Motorcycle riders put safety first
September 9, 2011
JOINT BASE LEWIS-MCCHORD, Wash.--
Motorcycle crashes have claimed the lives of four servicemembers from Joint Base Lewis-McChord since April with the most recent occurring in Tacoma just two weeks ago.
Safety training has always been a priority for the military, but in response to the recent tragedies, units on JBLM are focusing on motorcycle safety in hopes of preventing further casualties. For 555th Engineer Brigade safety NCO, Sgt. 1st Class Terrence Brown, that means stepping up the training.
Brown is a master rider with seven years of riding experience. He's quick to share his knowledge with anyone who will listen, and on the cool, sunny morning of Sept. 1, he addressed motorcycle safety issues to more than a dozen fellow riders from his brigade.
The troops were preparing to ride from the brigade headquarters to Mount Rainier on a route that entailed numerous intersections, curvy roads and potentially hazardous road debris and loose gravel. During his 30-minute safety briefing prior to the ride, Brown repeatedly emphasized the importance of putting safety first and maintaining the speed limit.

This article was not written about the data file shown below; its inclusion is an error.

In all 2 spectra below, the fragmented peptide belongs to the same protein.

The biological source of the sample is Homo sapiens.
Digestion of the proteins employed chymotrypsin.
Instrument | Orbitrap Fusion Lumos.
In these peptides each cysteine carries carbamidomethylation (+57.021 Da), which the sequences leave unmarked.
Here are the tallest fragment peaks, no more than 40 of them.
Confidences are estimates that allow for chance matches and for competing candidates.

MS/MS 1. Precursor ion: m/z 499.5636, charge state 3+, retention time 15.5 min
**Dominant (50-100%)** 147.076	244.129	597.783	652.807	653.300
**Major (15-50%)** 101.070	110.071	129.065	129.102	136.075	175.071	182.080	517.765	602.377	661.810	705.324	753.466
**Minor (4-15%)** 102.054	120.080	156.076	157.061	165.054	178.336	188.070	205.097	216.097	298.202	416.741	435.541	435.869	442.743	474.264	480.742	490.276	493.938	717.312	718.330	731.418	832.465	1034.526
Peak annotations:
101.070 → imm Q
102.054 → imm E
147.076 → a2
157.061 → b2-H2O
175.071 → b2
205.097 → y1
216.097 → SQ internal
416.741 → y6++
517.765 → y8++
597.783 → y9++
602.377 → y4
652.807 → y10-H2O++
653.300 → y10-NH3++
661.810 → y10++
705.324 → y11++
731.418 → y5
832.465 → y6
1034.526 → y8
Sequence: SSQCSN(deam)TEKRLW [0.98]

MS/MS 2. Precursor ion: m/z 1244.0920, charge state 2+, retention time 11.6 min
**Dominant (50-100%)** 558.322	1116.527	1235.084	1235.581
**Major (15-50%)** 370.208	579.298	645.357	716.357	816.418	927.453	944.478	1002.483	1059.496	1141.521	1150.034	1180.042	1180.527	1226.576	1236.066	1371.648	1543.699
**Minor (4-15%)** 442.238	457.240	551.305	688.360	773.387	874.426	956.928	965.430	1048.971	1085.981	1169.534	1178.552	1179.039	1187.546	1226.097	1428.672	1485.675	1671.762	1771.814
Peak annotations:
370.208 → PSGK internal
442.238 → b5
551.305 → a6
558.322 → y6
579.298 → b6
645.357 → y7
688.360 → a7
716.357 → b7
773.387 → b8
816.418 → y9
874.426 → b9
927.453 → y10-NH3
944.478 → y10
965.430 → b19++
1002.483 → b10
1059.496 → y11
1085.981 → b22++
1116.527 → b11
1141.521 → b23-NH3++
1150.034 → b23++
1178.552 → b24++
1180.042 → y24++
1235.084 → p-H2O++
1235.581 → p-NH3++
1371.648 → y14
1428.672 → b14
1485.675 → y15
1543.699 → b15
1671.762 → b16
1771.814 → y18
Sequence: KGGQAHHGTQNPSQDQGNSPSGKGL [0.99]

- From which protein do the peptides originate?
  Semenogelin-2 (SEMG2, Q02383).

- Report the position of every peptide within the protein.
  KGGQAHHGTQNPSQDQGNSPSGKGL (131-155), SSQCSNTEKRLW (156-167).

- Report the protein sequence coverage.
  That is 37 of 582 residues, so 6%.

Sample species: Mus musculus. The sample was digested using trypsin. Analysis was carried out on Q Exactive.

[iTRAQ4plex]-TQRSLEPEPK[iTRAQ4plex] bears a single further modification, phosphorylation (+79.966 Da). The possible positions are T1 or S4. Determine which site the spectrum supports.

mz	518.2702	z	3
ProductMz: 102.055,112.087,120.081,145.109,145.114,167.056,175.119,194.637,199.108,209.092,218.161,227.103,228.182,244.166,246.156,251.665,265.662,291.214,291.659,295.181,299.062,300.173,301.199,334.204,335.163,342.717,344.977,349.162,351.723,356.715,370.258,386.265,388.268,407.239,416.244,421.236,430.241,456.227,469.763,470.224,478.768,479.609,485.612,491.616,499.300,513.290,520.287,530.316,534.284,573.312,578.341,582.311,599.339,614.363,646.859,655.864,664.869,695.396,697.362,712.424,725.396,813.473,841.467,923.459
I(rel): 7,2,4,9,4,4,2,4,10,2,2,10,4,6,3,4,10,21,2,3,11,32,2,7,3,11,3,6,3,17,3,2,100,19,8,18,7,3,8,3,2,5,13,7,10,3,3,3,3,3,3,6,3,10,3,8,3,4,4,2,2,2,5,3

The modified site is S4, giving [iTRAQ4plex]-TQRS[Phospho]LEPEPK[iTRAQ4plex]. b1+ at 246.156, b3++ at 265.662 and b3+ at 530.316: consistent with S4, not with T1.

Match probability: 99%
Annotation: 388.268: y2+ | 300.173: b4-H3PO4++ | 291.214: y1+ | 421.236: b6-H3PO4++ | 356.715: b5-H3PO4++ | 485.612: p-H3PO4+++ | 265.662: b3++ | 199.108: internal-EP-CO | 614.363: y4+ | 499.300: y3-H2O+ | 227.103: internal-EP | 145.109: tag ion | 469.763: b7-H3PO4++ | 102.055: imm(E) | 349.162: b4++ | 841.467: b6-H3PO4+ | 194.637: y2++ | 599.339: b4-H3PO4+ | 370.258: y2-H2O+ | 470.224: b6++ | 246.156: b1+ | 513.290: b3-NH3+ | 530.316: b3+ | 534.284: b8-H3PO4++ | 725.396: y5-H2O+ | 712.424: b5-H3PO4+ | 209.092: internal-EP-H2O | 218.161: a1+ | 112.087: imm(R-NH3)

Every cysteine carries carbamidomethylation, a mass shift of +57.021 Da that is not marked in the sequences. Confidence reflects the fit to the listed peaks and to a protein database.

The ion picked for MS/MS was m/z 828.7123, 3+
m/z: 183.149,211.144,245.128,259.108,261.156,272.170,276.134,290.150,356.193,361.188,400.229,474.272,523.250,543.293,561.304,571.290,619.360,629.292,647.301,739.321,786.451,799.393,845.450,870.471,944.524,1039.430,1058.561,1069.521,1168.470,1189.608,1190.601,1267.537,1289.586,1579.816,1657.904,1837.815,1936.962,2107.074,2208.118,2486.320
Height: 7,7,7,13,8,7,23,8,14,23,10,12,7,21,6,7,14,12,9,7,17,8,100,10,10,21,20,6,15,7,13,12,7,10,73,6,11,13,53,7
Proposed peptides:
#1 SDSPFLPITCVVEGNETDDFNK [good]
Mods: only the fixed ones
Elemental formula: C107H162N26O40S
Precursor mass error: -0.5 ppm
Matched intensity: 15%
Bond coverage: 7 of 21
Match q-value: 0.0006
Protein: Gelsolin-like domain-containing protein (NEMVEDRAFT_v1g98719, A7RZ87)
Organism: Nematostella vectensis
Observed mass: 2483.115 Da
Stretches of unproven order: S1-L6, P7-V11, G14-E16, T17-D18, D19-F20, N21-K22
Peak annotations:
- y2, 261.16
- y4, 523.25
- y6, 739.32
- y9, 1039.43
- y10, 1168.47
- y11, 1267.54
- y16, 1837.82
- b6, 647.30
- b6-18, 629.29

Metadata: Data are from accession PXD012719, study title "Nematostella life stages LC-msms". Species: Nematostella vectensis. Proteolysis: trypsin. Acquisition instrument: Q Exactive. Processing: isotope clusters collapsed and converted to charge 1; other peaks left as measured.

"If it gets too much for you on the curves we're about to encounter, for those who haven't been up to Paradise or Mount Rainier, slow it down," he said. "It's OK to slow it down."
Riders participating in the ride had experience ranging from three months to 15 years. All of them had completed the Basic Rider Course, as required by Department of Defense and Army regulations.
Prior to the ride, Brown identified the less experienced riders and paired them with the more
seasoned ones to enhance their experience while learning on the ride.
"It's easy to read a book of how to take that turn starting from the outside and going to the inside, then back to the outside, but it doesn't really click until you see somebody actually doing it," he said.
Brown said he had planned for the ride to be fun, but above all, hoped the riders came back being able to better handle the road. "I want them to learn about negotiating turns and riding safe," he said. "That's the main thing I feel that's killing most of our Soldiers in these accidents are these curves."